Much of what happened in Croft’s life is a mirror image of Miller’s, including the close encounter with suicide and a rejection letter that cut both to the quick. How can writing be both very fine but unpublishable?

I keep very few books after I’ve read them, usually passing them on to friends or family; either that or donating them to the local community library. I ripped through ‘The Passage of Love’ in lightning time for me – and it’s definitely a keeper.

But ‘Autumn Laing’ – oh dear, was that a struggle. Till well over the half way mark I wasn’t enjoying it one little bit. But then something kicked in, I was away and started to actually relish it. But it took most of the month to get to that stage.

And it also took a while to twig that this was Miller’s version of the artistic machinations of the Heide story, with his major characters being based on Sunday Reed, her husband and the artist Sidney Nolan. Taking place during one of the golden periods for Australian art, it’s a tale that has fascinated me for years. And, in a link to ‘The Passage of Love’, it was a book of outback images, taken by the great artist unbeknown to Miller, that first enticed the writer to come to Australia.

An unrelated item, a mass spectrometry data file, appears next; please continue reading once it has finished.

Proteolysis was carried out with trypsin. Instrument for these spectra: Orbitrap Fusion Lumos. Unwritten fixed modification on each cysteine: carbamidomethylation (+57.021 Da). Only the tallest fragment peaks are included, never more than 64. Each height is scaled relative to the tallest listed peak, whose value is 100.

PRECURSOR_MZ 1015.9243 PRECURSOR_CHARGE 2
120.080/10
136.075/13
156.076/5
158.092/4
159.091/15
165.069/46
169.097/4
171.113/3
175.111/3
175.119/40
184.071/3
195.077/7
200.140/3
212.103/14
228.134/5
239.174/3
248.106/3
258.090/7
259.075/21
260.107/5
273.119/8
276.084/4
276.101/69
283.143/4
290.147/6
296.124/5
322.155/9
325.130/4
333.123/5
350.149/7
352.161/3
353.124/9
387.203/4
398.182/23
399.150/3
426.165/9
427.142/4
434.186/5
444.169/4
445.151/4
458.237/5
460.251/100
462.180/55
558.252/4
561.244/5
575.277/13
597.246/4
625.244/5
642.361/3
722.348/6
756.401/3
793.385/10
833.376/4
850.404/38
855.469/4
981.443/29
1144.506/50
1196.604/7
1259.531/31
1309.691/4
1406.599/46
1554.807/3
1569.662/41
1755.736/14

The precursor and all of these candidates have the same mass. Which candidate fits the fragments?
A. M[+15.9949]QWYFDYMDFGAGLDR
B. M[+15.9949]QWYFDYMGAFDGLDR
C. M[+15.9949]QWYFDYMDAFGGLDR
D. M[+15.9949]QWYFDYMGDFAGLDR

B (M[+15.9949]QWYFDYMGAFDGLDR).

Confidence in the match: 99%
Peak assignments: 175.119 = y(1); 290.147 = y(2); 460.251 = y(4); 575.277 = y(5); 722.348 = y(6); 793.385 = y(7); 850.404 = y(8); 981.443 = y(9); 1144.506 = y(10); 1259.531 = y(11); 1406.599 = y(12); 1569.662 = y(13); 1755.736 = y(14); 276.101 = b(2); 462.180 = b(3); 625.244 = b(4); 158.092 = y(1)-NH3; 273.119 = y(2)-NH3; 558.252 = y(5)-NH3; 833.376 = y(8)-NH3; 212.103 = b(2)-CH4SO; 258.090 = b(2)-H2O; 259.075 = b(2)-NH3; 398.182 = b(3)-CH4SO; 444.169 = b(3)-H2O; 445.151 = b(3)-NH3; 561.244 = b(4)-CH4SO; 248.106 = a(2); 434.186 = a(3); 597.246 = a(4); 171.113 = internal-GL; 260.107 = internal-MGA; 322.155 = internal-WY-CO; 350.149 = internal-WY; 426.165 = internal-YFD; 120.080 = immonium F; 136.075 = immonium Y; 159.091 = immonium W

Autumn (read Reed) is in her dotage, her body increasingly failing her, obsessed by her memories and memoirs, she recalls her affair with the mercurial Pat Donlan (Nolan). At that time the would-be artist was trying to convince himself and the world around him that it was possible to paint in an Australian way. He finds he is bashing his head against a brick wall in conservative Melbourne until it is recommended that he visits a supporter of young talent from outside the art establishment – Arthur Laing (John Reed). Through a series of events Pat eventually moves into the Laing’s residence and commences his affair with the only too willing Autumn. The pair soon take off to the back country of Queensland where Nolan, sorry Donlan, finds his mojo and his art supplants his lover. Both Pat and Mrs Laing are not particularly appealing characters – I was more drawn to the ever-patient Arthur who was prepared to wait out his wife’s infidelity until the artist leaves them both for fame and fortune.